It’s easy to say a shop window delivers an ‘impression’ or claim anyone looking in a window equals a ‘view’ or ‘intent’. Or a car driving by is an ‘opportunity to see,’ I think you get the picture. But what really matters is how many people actually enter the shop and buy. That is what marketing is all about.

 

Of course there’s a journey – raising brand awareness, defining values, acquisition, etc, but that’s all about delivering the end goal. If your end goal is only half way along the journey, what’s the incentive to finish it?

 

Personally, I feel there is too much dishonesty in numbers these days, deliberate or not, with little real benefits to clients (though loads to the agencies). We need to be honest to ourselves, to our clients, to their shareholders, to the public and to return to Legal, Decent… and of course,  Honest (as the ASA use to say).

 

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• Just to add a small but interesting fact here, Judson Laipply’s Evolution of Dance hit over 226 million views on just one posting (there are many) and it didn’t drive up sales of dancing lessons.

 

Proximity Mobile Marketing – to find out more visit www.comobi2.com

 

 

  • Gordon Macmillan

    | thought there was going to be a punchline. There kind of was, George Galloway a force for good? Hugh you are joking.  Four times married “gorgeous” George who attacked his rival candidate because he drank alcohol during his campaign, who has a slavish love affair with terrorist group Hamas, who saluted Sadam Hussein (“Sir, I salute your courage, your strength, your indefatigability”; a man who used weapons of mass destruction against his own people and the Kurds.

    When British and Allied forces were removing the Taliban from Afghanistan, Galloway proclaimed “the Taliban are not the enemy for me”. A terror group who kill women, children, murder teachers who teach girls and blow up schools. Nice people.

    A man who moves around the country like a snake oil seller, carpet bagging from city to city in the hope of winning a seat.

    Hugh i think you are confusing the idea that independents can be a force for good with people are an actual force for good. Galloway is nothing of the sort.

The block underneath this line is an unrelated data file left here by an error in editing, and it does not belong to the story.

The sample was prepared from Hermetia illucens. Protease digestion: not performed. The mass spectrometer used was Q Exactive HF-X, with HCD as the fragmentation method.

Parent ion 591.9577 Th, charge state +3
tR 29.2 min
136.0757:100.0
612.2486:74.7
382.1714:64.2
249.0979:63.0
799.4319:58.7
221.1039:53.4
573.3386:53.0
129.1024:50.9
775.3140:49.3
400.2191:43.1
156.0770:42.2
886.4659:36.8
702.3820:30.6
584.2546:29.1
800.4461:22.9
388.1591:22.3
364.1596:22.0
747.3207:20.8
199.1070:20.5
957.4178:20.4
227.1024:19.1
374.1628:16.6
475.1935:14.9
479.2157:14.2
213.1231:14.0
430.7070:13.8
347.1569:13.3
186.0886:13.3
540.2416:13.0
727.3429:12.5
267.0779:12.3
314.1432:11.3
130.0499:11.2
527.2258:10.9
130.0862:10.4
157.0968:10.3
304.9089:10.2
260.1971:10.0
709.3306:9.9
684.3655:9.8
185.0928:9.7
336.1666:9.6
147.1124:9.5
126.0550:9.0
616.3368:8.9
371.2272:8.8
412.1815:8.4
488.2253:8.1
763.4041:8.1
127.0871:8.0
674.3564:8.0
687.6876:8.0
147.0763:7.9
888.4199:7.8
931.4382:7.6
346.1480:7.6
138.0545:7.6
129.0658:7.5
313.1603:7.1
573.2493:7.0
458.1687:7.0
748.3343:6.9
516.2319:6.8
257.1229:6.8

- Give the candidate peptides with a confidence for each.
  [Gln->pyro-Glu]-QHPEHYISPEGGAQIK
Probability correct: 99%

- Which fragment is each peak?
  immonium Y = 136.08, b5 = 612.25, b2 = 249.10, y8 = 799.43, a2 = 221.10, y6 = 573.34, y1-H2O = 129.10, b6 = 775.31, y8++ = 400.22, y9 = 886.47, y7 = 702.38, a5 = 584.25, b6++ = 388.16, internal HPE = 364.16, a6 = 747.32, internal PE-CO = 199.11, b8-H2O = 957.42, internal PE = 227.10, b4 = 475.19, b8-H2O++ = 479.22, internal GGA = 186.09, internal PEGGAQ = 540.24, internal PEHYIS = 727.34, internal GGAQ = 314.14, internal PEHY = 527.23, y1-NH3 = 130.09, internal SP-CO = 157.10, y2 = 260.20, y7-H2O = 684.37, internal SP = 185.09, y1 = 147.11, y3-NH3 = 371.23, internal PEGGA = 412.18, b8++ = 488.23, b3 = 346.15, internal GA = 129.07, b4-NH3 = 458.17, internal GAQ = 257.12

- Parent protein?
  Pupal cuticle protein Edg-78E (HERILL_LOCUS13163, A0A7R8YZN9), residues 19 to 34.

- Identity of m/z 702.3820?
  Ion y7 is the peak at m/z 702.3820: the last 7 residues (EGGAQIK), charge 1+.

But why listento men, it was the late Christopher Hitchens who summed up Galloway, perfectly:

    “This man’s search for a tyrannical fatherland never ends. The Soviet Union’s let him down, Albania’s gone, the Red Army’s out of Afghanistan and Czechoslovakia, Saddam has been overthrown….(but) the hunt never ends!”

  • Hugh Salmon

    Gordon,
    Because of Galloway’s litigious past, and respecting this is not my website, I did not want to analyse his policies or make judgements on ‘the man’ or his views on Brand Republic. I have left this to you, the reader (possibly the only one!).
    My point is that Galloway, in Bradford West, persuaded the voters to flock to him in droves – not the opposition parties. Our political system is so rotten (see posts passim) that you cannot ignore this and, in a democracy, you have to ‘respect’ this achievement.
    Clearly, I hope that other ‘Independent’ candidates, perhaps with views closer to yours expressed below, and more integrity than our careerist party politicians, will find it easier to break through because of what Galloway has achieved.
    That is why I have tried to separate the ‘brand’ from the ‘man’ and kept my own views on the man to myself and away from my central point – which is that he persuaded voters to tear themselves away from their old tribal loyalties, or apathy, both of which I witnessed first hand at the last Election and posted on this site at the time.
    Hugh